on-line compatibility tests find you true love? Or, how we blew
up my brothers calculator
by Janet Jacobsen
Nov/Dec 2003 issue
by Janet L. Jacobsen
Readers Digest reports that some cyber-personals services are
now offering on-line comparability tests. One test includes 480 questions
and the service reports to match only those who are 85% compatible. That
means youd have to click on 408 questions.
But think about it. Most folks are only interested in dating people within
about ten years of their age. Assuming an equal distribution of age groups,
this will put about 25% in your compatible range.
Smoking/nonsmoking is another key screening factor. Less than 30% of the
population smokes these days, so assuming youre a nonsmoker you
take out 30% and youre down to 17.5% of the original group. Of course,
we have to consider that half of those in the pool are not the sex you
want to meet, so you have 8.75% of the possibilities remaining.
So far weve screened for three factors - age, sex, and smoking preference
- and were down to less than 9% of the original group. Now consider
a few of the more obvious - and limiting - choices: kids/no kids; pets/no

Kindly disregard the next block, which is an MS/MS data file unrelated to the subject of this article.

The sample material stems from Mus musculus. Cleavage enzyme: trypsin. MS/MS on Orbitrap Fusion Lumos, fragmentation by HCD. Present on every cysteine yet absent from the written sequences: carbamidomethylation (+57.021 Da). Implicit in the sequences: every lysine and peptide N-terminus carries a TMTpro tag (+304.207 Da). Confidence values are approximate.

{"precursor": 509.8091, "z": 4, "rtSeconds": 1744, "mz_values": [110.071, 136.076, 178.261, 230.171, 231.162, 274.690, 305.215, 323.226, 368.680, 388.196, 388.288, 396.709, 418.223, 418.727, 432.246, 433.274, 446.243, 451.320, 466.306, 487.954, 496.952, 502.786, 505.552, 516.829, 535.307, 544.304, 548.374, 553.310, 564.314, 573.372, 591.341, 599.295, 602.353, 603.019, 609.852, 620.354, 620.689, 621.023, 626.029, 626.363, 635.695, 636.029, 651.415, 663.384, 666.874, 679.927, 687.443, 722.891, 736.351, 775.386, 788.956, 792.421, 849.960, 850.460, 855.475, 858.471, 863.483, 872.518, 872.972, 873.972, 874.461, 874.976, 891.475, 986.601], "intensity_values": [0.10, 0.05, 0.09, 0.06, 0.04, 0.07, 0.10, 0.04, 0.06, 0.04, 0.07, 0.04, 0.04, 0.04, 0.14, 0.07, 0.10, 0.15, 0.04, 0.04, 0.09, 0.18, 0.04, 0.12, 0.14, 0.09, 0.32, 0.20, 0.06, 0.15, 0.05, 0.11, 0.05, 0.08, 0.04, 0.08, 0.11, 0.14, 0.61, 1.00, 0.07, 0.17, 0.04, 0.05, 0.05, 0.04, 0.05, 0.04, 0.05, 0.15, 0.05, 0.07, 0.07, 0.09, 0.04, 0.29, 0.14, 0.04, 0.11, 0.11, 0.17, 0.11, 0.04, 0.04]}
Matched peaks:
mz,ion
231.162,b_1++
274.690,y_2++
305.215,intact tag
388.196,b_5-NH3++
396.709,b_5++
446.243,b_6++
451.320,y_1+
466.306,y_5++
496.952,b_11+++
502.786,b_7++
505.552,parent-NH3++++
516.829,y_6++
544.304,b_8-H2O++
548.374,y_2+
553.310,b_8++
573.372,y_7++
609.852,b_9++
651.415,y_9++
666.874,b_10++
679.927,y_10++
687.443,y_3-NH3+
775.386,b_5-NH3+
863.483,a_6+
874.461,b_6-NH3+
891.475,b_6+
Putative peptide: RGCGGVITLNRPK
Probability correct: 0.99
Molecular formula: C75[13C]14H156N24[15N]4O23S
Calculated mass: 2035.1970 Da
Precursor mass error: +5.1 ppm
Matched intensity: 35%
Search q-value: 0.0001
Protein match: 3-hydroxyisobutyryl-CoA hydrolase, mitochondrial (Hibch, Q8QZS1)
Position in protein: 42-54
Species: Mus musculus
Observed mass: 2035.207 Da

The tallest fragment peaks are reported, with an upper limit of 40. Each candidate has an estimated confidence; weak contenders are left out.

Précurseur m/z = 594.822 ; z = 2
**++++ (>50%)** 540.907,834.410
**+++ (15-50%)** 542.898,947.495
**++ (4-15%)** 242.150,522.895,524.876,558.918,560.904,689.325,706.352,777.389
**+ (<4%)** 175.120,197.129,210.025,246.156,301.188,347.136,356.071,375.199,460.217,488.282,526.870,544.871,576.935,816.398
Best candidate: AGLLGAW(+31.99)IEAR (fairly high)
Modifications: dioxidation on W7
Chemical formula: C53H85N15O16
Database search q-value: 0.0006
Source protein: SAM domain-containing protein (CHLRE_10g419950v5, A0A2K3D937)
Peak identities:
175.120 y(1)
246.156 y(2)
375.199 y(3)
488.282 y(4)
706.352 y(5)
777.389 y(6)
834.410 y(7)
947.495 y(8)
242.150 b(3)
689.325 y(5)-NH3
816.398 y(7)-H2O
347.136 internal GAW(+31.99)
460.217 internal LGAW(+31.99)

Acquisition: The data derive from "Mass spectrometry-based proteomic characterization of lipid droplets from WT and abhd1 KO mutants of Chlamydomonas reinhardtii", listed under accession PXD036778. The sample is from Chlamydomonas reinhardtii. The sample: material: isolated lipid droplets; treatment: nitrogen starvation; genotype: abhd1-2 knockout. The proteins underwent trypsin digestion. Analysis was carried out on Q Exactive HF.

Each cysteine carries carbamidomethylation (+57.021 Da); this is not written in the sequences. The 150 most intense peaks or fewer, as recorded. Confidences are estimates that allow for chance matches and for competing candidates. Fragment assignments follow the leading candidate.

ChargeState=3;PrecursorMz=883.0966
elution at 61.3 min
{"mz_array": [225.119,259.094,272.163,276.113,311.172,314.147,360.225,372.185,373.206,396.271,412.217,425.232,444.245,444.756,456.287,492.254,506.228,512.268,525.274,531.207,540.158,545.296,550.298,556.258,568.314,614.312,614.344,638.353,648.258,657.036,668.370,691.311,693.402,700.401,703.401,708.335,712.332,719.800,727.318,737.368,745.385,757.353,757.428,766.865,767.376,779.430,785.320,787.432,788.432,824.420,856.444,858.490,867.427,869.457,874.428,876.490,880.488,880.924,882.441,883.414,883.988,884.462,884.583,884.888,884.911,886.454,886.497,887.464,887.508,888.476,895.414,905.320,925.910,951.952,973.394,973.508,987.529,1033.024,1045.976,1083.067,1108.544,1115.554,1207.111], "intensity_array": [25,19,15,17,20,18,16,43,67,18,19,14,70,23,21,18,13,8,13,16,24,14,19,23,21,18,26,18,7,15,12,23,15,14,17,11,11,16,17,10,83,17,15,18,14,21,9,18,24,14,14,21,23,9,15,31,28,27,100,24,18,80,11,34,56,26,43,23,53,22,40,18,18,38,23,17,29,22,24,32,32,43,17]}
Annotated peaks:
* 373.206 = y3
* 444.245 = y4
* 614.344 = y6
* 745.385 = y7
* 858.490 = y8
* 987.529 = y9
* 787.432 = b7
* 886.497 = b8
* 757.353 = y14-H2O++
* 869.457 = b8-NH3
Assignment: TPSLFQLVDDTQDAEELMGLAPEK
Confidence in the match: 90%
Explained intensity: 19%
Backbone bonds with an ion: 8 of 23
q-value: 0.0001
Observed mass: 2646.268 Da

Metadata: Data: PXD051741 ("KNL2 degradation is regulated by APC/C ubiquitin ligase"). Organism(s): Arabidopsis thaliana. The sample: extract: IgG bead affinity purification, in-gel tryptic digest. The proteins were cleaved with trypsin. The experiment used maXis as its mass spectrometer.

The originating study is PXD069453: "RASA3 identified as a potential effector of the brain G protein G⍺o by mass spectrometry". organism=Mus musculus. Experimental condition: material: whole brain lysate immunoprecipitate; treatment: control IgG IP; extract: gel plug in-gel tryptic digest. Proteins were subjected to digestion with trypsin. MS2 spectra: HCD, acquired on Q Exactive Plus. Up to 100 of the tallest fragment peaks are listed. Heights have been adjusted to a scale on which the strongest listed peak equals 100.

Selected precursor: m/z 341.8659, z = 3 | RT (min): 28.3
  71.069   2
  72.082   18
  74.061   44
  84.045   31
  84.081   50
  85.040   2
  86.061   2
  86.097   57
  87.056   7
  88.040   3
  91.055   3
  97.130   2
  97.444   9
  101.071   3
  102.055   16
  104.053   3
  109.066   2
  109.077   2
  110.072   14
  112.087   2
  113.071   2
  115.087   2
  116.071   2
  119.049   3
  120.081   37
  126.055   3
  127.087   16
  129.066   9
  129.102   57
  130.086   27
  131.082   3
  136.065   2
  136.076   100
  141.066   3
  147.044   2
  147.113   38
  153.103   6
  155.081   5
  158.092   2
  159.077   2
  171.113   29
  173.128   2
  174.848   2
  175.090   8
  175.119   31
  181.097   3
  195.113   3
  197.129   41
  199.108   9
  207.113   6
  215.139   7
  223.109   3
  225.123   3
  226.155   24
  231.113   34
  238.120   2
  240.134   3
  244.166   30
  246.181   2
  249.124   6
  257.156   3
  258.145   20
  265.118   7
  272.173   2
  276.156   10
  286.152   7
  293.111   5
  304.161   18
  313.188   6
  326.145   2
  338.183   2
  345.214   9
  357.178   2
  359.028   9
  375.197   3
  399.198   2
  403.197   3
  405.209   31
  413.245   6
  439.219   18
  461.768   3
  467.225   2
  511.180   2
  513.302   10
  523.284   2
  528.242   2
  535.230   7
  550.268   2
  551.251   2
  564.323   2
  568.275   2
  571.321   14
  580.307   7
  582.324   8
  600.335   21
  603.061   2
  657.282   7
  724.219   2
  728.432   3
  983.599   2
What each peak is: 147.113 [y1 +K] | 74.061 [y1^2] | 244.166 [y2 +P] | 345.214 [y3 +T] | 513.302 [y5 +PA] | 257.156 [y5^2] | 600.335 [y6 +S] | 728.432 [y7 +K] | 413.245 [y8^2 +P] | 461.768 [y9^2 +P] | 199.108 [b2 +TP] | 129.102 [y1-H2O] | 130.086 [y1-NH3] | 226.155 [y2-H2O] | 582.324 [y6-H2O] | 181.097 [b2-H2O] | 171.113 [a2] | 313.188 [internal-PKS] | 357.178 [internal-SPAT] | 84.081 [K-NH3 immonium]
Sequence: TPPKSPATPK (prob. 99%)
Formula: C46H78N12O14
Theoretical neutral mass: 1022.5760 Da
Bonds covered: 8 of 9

pets; lives nearby; religion; education. You can see that the likelihood
of an 85% match on a dozen questions, let alone 408, gets
Lets assume that all of the remaining 405 categories on which we
need to match are simply yes/no questions. (That gives us our best chance
of agreement - 50%.) I wanted to figure the odds of getting that degree
of matching out for the remaining 405 categories. So I called Eric, my
electrical engineer brother, and asked him to do the calculation. The
number was too small for even his best calculator to figure. Miniscule.
Less than miniscule.
Still, the company in question might say that if the service has a million
people signed up, there could be a chance of them finding you an 85% match.
Except, said Eric, they only get to choose from those in the service who
were actually willing to fill out a 480-item questionnaire, and, as Eric
said, Whos going to do that!?!
Its a cool marketing premise. It got them mentioned in Readers
Digest, after all. But is it a real service?